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International Journal of Engineering Research and Applications (IJERA) is an open access online peer reviewed international journal that publishes research and review articles in the fields of ...

International Journal of Engineering Research and Applications (IJERA) is an open access online peer reviewed international journal that publishes research and review articles in the fields of Computer Science, Neural Networks, Electrical Engineering, Software Engineering, Information Technology, Mechanical Engineering, Chemical Engineering, Plastic Engineering, Food Technology, Textile Engineering, Nano Technology & science, Power Electronics, Electronics & Communication Engineering, Computational mathematics, Image processing, Civil Engineering, Structural Engineering, Environmental Engineering, VLSI Testing & Low Power VLSI Design etc.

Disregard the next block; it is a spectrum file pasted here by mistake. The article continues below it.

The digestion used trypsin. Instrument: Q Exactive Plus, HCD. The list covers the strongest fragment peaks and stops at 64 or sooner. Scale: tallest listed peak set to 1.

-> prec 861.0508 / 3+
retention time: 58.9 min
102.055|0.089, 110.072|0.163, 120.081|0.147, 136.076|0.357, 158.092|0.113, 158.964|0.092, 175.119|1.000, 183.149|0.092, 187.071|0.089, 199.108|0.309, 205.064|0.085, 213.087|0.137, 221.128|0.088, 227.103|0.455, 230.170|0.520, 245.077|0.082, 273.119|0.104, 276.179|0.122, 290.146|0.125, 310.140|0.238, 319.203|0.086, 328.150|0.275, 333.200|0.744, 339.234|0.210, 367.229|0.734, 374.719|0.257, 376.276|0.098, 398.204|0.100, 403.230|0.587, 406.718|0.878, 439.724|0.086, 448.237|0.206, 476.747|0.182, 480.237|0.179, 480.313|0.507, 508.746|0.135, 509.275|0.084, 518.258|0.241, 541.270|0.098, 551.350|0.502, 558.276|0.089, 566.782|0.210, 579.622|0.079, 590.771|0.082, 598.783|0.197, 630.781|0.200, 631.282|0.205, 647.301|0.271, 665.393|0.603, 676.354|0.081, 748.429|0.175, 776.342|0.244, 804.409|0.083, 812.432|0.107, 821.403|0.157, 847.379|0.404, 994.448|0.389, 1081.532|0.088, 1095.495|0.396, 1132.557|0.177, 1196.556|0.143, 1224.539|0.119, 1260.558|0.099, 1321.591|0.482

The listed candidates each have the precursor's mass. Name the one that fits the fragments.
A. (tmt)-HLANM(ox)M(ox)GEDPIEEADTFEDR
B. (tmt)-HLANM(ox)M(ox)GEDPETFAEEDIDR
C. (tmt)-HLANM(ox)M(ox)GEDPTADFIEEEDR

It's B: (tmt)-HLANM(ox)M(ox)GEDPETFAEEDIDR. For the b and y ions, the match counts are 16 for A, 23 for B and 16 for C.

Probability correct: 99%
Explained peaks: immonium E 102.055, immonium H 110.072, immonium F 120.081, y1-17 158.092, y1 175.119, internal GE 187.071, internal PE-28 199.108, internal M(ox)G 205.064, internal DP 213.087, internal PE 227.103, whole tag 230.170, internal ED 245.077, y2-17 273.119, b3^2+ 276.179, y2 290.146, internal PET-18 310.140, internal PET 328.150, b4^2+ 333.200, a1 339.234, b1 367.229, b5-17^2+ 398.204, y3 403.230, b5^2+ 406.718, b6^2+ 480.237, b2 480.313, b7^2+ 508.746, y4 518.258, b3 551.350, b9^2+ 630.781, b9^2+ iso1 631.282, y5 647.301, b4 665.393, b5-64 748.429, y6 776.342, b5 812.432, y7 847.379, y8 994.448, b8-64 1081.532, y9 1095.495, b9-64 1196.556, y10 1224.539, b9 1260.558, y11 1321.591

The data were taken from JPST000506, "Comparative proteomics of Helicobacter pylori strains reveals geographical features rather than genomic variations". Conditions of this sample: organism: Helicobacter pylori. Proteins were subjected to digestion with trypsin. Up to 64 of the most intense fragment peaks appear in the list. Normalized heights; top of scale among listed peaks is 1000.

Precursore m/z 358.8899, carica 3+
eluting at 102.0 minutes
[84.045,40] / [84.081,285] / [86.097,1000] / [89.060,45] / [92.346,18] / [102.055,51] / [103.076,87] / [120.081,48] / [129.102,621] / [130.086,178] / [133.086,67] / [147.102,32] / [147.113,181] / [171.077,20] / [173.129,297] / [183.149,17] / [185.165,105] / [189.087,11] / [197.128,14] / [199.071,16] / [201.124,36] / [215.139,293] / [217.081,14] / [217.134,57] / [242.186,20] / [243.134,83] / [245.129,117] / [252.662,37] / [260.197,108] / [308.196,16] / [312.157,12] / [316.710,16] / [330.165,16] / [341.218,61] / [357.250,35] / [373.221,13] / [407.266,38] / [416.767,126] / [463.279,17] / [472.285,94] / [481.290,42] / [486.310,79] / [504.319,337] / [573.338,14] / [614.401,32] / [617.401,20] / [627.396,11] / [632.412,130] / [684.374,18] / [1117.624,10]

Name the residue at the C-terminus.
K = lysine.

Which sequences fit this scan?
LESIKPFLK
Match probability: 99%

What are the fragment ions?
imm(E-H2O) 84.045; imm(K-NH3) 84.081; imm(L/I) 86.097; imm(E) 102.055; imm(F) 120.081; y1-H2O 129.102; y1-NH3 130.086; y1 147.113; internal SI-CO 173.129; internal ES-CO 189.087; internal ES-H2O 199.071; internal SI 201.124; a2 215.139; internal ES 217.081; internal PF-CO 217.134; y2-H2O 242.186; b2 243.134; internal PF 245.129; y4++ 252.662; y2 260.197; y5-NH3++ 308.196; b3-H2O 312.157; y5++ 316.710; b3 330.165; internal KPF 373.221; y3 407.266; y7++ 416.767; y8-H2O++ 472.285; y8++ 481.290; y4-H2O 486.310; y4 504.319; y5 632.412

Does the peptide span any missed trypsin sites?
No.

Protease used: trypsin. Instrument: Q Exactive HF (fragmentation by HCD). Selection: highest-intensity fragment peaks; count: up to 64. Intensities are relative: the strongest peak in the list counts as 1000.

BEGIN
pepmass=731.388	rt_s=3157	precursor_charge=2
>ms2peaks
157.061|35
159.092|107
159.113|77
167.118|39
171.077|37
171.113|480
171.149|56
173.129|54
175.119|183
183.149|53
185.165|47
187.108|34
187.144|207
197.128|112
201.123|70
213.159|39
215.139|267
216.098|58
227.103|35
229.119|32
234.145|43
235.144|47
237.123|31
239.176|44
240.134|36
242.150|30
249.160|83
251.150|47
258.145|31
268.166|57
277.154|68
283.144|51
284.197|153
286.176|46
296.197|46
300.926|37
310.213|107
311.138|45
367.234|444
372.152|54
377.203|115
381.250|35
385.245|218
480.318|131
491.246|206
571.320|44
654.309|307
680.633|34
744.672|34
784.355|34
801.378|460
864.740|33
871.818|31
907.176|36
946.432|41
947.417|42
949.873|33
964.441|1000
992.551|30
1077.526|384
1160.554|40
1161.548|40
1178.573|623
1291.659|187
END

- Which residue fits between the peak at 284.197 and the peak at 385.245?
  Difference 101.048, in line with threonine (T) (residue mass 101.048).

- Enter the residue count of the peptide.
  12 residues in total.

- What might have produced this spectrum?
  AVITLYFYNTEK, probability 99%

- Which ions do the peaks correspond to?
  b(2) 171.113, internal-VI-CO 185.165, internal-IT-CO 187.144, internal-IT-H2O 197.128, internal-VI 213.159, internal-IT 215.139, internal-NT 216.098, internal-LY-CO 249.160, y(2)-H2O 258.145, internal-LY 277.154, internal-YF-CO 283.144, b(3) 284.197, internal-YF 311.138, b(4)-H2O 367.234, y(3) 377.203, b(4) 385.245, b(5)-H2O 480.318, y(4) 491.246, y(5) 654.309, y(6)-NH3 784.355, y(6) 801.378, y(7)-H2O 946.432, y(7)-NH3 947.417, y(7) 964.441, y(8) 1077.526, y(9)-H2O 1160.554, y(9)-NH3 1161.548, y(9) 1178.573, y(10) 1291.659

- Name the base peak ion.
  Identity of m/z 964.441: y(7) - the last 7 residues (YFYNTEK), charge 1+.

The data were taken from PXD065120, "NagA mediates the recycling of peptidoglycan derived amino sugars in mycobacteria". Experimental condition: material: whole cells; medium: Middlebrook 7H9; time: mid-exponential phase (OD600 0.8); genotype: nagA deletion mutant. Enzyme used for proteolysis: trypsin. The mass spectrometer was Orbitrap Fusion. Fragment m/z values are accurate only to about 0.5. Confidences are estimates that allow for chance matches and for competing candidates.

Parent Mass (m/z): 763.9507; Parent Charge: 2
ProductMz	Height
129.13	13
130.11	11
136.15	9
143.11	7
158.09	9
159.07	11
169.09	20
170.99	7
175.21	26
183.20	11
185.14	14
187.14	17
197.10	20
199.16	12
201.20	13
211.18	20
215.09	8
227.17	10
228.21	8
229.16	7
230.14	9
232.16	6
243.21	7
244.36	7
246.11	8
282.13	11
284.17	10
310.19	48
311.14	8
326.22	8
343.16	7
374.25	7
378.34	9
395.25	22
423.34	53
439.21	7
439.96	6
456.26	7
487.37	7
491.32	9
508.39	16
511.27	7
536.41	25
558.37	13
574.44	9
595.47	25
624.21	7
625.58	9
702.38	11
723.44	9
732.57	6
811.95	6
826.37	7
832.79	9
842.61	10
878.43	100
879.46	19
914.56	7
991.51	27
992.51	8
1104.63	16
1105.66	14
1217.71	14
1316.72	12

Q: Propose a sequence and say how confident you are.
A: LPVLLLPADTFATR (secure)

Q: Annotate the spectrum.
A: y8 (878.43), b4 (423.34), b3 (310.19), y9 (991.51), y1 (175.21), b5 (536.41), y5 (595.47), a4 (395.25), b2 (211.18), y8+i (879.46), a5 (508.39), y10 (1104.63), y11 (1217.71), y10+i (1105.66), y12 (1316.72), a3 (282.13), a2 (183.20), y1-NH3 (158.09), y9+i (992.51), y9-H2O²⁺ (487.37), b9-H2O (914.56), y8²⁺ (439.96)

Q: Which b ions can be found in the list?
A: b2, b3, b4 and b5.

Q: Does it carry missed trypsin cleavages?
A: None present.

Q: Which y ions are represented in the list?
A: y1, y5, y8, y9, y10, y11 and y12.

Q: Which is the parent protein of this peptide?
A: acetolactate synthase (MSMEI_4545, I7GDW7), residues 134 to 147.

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    • Vinay. P.Viradia Int. Journal of Engineering Research and Applications ISSN : 2248-9622, Vol. 4, Issue 1( Version 3), January 2014, pp.368-374 RESEARCH ARTICLE www.ijera.com OPEN ACCESS Improved AODV Routing Protocol for MANET Vinay. P.Viradia Charotar University of Science and Technology, Gujarat, India Abstract- Efficient protocols are used to forward data packets without much packet loss. Ad hoc on Demand Distance Vector Routing Protocol (AODV) is one among the effective Reactive Routing Protocol in MANET. The main causes for link break are mobility between nodes such as node failure and node power off. Quality of Service (QoS) is one of the main issues for any network and due to bandwidth constraint and dynamic topology of mobile ad hoc networks, supporting Quality of Service (QoS) is extremely a challenging task. The objective of this paper is to enhance the network performance of AODV, when frequent link failure in network due to mobility of the nodes in the network. This paper proposed a new protocol Enhanced AODV (E-AODV) which is a modified version of AODV with enhanced packet delivery ratio and minimized end to end delay. Index Terms- Ad Hoc Network, Routing Protocol, AODV, Packet delivery ratio, end to end delay. I. INTRODUCTION Mobile Ad hoc Network (MANET) [1,2] is a wireless i.e., access control and security. Routing in MANET means the directed flow of data from source to destination maximizing the network performance. The characteristics of these networks are summarized as follows: • Communication via wireless Network. • No centralized controller and infrastructure. • Dynamic network topology. • Frequent routing updates. • Nodes can perform the roles of both hosts and routers. • Intrinsic mutual trust. • Some of the applications of MANETs are • Disaster relief operations. • Defense Development. • Urgent Business meetings. • Mine site operations. Network Simulator (NS-2) is an event driven, object oriented network simulating tool, very much used by the researchers, professors and students. Simulation is the process of creating a model with its behavior. There are numerous network simulating tools available such as NS-2, GloMoSim, OPNET, QualNet, etc. NS-2 is the outperforms among all the other tools. The Routing protocols of MANET such as DSDV, DSR, AODV is implemented using NS-2 and it’s available as free open source programs. In this paper, AODV protocol www.ijera.com is considered and its network performance is enhanced by E-AODV. The rest of the paper is organized as follows: Section II gives an overview of Routing Protocols of MANET and Section III describes the Reactive Routing Protocol AODV, Section IV discusses the proposed topology used for E-AODV, Section V describes NS-2 implementation of EAODV, section VI discusses about simulation results and analysis and final network of collection of independent mobile nodes that Section VII discusses about conclusion derived from the can communicate to each other via radio waves. The mobile nodes that are in radio range of each other can directly communicate, whereas others needs the aid of intermediate nodes to route their packets. These networks are fully distributed, and can work at any place without the help of any infrastructure. This property makes these networks highly flexible and robust. The dynamic change in MANET topology [3, 4] makes routing as a challenging task, as the existing path is rendered inefficient and infeasible. The major issues for mobile ad hoc networks are medium access control (MAC), routing, security and quality of service provisioning. The paper addresses the routing problem in a mobile ad hoc network without considering the other issues, Implemented results. 368 | P a g e